As of the 2000 United States Census[15] there were 24,193 people, 9,068 households, and 6,374 families residing in the township. The population density was 797.0 people per square mile (307.8/km²). There were 9,311 housing units at an average density of 306.7 per square mile (118.5/km²). The racial makeup of the township was 86.69% White, 3.79% African American, 0.17% Native American, 6.00% Asian, 0.01% Pacific Islander, 1.53% from other races, and 1.81% from two or more races. Hispanic or Latino of any race were 5.97% of the population.[37][38]

There were 9,068 households out of which 39.0% had children under the age of 18 living with them, 59.6% were married couples living together, 7.4% had a female householder with no husband present, and 29.7% were non-families. 23.7% of all households were made up of individuals and 5.1% had someone living alone who was 65 years of age or older. The average household size was 2.66 and the average family size was 3.22.[37][38]

In the township the population was spread out with 27.6% under the age of 18, 6.8% from 18 to 24, 37.6% from 25 to 44, 21.7% from 45 to 64, and 6.4% who were 65 years of age or older. The median age was 34 years. For every 100 females there were 100.4 males. For every 100 females age 18 and over, there were 98.3 males.[37][38]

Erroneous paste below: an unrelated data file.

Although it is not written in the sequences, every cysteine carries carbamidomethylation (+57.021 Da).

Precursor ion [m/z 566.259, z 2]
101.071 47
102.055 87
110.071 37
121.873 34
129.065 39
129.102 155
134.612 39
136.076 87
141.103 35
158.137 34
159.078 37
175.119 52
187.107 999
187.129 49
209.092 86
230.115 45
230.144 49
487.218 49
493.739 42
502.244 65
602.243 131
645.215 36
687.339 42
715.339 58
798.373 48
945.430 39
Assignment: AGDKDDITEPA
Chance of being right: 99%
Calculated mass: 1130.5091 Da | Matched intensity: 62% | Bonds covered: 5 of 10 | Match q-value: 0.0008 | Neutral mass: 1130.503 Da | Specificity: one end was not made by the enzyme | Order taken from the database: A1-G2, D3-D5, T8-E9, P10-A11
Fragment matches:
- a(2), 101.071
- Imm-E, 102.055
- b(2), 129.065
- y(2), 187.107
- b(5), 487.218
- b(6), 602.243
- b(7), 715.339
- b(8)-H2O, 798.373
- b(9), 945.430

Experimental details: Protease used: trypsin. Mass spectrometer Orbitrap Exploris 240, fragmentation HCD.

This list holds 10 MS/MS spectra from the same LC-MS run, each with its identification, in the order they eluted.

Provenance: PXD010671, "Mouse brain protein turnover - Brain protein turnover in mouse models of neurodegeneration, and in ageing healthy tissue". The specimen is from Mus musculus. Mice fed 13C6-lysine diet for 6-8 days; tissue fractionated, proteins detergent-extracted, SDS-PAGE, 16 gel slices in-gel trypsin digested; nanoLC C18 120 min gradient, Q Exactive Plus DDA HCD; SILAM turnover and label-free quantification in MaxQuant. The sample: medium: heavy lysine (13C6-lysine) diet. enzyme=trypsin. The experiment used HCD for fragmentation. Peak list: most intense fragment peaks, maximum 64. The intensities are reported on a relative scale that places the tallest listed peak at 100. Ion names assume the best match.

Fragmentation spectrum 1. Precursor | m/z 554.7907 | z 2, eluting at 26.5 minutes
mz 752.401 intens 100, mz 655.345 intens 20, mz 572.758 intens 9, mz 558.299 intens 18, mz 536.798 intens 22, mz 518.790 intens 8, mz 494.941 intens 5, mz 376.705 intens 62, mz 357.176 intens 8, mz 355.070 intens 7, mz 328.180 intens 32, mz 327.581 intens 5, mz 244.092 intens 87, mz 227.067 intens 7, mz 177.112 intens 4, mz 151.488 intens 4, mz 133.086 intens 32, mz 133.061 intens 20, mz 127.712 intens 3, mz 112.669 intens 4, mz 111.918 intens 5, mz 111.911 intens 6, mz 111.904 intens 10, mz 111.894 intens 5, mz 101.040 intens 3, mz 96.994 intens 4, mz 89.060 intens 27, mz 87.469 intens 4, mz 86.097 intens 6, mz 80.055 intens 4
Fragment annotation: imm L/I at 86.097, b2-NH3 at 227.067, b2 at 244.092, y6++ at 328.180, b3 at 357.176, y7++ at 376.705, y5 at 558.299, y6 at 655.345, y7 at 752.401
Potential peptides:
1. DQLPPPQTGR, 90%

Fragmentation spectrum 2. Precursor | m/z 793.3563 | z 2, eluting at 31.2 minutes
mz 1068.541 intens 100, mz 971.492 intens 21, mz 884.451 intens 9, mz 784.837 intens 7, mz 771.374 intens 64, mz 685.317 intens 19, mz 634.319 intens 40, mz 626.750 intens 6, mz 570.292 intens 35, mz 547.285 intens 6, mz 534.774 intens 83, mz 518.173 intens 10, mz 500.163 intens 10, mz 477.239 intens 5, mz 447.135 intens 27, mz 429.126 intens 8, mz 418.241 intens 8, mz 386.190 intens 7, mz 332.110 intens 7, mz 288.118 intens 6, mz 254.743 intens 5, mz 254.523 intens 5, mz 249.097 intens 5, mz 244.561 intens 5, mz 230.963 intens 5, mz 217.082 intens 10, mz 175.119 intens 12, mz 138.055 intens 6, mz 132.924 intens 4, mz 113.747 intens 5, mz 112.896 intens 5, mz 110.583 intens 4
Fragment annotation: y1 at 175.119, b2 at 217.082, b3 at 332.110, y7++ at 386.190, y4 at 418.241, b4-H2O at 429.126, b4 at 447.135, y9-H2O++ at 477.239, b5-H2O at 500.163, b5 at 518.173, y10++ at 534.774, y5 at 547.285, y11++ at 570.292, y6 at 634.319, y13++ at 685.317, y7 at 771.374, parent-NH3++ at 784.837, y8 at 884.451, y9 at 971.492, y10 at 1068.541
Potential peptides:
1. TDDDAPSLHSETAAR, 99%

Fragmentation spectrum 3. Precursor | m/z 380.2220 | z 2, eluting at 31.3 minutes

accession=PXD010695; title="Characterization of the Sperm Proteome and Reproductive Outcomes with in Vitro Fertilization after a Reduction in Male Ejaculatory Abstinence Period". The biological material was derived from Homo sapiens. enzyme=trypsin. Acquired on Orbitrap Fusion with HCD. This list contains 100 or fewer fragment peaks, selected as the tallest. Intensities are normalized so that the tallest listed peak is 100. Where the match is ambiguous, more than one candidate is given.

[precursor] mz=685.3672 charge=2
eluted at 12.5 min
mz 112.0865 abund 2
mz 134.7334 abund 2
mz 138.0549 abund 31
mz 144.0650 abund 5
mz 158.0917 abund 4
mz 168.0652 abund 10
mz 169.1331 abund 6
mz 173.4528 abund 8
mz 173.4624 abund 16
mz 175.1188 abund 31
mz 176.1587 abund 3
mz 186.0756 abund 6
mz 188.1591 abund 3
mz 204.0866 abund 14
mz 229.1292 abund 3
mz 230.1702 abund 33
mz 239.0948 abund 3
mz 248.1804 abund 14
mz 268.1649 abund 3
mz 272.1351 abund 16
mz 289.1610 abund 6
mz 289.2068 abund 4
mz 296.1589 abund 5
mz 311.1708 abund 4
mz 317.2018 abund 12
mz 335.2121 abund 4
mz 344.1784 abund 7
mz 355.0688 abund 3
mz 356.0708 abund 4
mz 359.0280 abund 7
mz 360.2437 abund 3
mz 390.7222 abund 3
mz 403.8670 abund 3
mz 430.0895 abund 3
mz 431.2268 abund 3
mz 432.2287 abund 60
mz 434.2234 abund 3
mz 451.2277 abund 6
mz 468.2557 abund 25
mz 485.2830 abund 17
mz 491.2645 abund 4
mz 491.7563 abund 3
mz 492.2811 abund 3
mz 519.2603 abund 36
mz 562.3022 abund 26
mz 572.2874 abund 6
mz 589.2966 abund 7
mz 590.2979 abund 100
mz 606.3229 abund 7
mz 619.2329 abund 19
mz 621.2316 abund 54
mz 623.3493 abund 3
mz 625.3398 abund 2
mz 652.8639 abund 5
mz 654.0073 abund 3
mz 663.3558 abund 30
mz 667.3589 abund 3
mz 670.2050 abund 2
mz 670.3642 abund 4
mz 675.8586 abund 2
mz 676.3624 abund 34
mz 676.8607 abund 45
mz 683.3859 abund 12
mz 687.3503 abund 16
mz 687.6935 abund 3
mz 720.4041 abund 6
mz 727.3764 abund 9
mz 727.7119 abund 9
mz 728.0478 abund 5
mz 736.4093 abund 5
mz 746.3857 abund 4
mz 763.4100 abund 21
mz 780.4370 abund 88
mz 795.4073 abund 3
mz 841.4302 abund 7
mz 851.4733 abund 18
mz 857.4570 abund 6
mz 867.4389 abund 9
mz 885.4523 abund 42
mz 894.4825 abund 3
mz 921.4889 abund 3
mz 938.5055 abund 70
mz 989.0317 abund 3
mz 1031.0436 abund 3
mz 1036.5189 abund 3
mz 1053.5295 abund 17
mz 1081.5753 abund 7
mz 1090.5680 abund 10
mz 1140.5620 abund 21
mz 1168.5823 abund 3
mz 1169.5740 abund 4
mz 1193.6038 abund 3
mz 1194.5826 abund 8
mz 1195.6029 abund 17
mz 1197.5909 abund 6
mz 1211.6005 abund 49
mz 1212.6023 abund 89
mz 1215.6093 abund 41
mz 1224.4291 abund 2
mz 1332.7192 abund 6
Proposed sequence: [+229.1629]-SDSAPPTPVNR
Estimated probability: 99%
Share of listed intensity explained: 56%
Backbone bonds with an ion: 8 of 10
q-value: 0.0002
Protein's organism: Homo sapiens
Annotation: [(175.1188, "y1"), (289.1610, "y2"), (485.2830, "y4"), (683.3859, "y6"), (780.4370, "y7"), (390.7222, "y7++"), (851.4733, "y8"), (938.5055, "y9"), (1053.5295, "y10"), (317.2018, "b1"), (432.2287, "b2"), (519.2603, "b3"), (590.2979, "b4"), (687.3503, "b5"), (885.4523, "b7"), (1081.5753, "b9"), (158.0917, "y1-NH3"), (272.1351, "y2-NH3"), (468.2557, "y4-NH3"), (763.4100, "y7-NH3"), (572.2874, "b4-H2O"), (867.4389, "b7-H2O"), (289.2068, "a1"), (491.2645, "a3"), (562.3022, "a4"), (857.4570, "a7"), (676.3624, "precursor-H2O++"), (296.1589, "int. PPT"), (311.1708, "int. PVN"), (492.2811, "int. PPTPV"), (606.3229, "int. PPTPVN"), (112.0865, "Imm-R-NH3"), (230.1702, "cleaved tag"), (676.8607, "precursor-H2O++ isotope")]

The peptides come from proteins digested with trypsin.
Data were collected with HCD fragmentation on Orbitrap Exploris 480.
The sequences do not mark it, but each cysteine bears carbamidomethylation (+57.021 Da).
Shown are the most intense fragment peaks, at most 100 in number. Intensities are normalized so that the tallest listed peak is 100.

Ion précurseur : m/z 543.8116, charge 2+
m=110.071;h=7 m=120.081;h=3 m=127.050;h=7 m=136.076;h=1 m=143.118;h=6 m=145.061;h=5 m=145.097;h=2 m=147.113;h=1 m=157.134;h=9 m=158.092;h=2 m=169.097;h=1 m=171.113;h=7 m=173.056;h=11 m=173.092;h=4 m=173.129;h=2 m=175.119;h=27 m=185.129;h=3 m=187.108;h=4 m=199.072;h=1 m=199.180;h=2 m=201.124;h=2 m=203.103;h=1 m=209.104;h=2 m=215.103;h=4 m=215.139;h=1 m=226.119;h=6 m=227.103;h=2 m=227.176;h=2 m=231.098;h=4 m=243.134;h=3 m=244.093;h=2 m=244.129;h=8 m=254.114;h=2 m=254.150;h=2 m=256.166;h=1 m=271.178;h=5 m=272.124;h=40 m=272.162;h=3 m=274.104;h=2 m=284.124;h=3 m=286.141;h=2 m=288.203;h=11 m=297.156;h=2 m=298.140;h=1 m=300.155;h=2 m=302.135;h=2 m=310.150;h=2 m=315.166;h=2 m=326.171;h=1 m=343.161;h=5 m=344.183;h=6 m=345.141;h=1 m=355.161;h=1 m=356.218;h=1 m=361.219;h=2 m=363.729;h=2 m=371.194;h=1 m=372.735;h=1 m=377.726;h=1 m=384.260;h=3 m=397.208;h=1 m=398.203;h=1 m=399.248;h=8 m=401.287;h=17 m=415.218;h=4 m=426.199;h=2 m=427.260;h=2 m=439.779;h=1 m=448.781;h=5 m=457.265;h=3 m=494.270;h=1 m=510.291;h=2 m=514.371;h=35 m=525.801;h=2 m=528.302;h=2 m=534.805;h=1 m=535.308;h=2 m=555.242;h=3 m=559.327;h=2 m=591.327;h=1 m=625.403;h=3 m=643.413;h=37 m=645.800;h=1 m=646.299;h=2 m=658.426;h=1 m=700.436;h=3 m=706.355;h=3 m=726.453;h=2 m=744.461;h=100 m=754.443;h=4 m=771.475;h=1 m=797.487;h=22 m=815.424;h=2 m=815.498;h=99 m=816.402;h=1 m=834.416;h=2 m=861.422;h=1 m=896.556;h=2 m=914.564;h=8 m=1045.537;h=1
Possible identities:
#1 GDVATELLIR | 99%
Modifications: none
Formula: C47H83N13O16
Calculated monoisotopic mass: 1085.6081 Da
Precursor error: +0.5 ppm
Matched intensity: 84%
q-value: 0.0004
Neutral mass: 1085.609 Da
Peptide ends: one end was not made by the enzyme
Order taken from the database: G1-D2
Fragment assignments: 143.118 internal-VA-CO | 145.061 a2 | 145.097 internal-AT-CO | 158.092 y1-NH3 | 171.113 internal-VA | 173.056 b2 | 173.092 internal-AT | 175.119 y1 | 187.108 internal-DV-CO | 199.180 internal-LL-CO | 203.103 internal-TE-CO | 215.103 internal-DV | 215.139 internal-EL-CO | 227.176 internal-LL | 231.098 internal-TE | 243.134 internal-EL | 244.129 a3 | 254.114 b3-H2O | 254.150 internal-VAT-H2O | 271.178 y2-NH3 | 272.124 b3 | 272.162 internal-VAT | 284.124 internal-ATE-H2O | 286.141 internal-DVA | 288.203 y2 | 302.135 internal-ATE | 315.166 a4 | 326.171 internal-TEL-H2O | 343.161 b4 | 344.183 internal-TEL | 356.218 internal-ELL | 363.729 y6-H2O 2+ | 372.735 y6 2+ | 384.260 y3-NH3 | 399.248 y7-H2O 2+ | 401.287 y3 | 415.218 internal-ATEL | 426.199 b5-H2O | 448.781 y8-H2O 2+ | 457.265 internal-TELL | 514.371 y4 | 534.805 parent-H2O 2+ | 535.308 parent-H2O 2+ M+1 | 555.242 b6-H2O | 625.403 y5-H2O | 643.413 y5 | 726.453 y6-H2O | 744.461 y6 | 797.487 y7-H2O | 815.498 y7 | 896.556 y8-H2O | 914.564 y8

The median income for a household in the township was $64,515, and the median income for a family was $75,189. Males had a median income of $50,653 versus $35,882 for females. The per capita income for the township was $28,691. About 1.7% of families and 3.1% of the population were below the poverty line, including 3.1% of those under age 18 and 3.5% of those age 65 or over.[37][38]

Government[edit]

Local government[edit]

Starting from its inception in 1871, Mount Olive was governed under the Township form of municipal government, by a three-person Township Committee. In 1968, the Township Committee was expanded to five members. Effective January 1, 1972, the voters in the Township approved a change to a Mayor-Council form of government, which would be governed by a directly elected mayor and a seven-member Township Council elected on an at-large basis. The mayor would operate the government with the assistance of a Township Administrator, with the Council performing a legislative role.[22]